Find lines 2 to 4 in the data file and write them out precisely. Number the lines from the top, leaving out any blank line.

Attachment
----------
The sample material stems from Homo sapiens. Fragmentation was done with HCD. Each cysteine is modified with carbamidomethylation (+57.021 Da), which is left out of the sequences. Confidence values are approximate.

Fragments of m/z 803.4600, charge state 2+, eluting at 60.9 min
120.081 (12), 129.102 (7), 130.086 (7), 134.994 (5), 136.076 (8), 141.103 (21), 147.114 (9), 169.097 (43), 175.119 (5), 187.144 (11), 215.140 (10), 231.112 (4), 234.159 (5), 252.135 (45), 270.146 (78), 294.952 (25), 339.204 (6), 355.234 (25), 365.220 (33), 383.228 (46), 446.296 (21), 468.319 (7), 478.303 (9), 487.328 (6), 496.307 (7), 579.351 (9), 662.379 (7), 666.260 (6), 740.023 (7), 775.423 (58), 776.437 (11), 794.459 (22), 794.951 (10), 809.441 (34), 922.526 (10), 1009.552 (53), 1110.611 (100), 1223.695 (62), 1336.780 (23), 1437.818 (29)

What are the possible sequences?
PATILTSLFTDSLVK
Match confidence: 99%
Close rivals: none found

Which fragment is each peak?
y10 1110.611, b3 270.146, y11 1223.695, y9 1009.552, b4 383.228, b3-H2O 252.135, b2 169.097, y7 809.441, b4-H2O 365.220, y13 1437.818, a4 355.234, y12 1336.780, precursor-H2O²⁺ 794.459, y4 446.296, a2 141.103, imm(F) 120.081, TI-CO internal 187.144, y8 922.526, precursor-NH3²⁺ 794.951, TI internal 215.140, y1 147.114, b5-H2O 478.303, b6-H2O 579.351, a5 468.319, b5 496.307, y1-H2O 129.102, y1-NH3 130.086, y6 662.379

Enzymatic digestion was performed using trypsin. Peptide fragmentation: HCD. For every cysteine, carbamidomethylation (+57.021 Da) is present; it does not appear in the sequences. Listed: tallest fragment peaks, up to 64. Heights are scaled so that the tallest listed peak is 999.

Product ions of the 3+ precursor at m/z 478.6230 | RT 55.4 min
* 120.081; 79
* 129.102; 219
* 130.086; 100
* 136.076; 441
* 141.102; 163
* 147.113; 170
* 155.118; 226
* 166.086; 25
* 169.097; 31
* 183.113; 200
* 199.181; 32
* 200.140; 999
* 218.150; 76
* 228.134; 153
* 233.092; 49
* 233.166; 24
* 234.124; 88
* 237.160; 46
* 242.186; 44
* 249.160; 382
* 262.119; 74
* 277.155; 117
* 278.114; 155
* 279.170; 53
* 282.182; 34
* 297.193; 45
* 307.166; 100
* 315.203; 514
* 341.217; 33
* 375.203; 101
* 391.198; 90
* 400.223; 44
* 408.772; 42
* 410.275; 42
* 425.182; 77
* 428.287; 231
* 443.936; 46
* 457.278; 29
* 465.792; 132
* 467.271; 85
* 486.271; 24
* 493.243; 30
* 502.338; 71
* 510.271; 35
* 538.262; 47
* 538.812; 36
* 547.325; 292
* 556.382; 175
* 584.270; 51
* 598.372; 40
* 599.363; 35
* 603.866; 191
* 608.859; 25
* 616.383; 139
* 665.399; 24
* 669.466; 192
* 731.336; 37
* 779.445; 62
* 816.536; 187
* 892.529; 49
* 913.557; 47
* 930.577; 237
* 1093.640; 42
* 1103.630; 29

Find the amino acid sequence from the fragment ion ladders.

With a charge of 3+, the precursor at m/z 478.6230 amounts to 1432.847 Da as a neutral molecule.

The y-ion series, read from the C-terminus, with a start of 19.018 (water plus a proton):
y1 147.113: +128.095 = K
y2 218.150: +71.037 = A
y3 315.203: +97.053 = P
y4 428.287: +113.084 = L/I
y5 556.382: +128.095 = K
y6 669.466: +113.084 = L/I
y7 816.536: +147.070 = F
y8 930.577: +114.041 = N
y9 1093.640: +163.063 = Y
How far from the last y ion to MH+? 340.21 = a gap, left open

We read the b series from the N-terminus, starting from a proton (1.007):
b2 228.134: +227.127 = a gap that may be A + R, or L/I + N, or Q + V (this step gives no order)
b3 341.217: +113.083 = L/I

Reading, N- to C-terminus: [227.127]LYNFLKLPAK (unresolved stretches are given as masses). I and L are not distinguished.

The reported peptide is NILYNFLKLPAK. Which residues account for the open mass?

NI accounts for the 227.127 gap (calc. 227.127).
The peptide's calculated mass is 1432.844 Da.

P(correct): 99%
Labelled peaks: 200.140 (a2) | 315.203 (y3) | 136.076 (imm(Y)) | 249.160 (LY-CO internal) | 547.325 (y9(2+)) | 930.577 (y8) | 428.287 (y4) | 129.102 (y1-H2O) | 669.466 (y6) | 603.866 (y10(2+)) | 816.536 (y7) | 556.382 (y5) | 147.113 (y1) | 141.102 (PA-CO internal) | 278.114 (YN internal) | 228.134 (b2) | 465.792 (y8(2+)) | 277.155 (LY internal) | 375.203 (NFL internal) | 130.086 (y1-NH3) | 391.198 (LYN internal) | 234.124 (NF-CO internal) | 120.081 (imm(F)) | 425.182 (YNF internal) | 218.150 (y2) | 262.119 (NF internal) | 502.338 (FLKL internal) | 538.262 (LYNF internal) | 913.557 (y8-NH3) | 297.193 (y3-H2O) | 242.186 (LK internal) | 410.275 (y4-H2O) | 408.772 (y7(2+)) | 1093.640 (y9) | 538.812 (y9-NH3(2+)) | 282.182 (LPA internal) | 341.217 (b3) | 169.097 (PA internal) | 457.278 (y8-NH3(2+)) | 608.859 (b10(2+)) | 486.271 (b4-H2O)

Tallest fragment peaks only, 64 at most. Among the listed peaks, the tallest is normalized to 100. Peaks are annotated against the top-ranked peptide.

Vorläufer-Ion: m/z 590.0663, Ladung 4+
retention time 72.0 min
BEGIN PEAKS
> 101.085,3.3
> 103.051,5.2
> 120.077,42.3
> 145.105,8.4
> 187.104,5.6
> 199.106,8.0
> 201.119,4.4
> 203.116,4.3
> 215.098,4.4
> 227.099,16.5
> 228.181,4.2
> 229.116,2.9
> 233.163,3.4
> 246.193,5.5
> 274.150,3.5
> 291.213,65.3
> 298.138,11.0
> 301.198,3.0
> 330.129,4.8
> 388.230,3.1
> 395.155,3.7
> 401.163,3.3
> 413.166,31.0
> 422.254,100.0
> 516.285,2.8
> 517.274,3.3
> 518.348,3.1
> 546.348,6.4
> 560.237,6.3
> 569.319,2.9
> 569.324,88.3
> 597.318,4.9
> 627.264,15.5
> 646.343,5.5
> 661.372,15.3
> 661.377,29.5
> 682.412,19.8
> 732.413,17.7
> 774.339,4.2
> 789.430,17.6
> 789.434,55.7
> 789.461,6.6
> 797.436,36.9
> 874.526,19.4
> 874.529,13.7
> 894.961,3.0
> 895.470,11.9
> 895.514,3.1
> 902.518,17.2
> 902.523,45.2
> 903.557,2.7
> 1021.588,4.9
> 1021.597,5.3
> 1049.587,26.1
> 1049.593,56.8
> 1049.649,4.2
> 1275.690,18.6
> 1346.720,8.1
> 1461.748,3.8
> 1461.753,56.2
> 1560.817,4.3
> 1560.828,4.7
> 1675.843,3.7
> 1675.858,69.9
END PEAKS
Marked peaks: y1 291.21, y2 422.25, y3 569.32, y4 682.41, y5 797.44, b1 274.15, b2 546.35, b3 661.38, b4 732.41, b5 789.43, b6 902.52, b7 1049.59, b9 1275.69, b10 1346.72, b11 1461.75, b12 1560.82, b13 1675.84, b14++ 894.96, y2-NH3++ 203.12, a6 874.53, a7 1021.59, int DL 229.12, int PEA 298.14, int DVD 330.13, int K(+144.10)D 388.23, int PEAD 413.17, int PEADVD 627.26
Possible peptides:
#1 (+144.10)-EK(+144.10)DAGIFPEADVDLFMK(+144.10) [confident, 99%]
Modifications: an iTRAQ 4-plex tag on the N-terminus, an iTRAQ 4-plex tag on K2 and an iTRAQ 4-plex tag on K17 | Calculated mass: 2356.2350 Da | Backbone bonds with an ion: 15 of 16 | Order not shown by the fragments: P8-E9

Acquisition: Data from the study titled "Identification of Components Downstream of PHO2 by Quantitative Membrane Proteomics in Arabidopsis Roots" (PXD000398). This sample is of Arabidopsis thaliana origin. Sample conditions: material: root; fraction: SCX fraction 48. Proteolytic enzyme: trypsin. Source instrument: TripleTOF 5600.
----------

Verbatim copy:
Fragments of m/z 803.4600, charge state 2+, eluting at 60.9 min
120.081 (12), 129.102 (7), 130.086 (7), 134.994 (5), 136.076 (8), 141.103 (21), 147.114 (9), 169.097 (43), 175.119 (5), 187.144 (11), 215.140 (10), 231.112 (4), 234.159 (5), 252.135 (45), 270.146 (78), 294.952 (25), 339.204 (6), 355.234 (25), 365.220 (33), 383.228 (46), 446.296 (21), 468.319 (7), 478.303 (9), 487.328 (6), 496.307 (7), 579.351 (9), 662.379 (7), 666.260 (6), 740.023 (7), 775.423 (58), 776.437 (11), 794.459 (22), 794.951 (10), 809.441 (34), 922.526 (10), 1009.552 (53), 1110.611 (100), 1223.695 (62), 1336.780 (23), 1437.818 (29)

What are the possible sequences?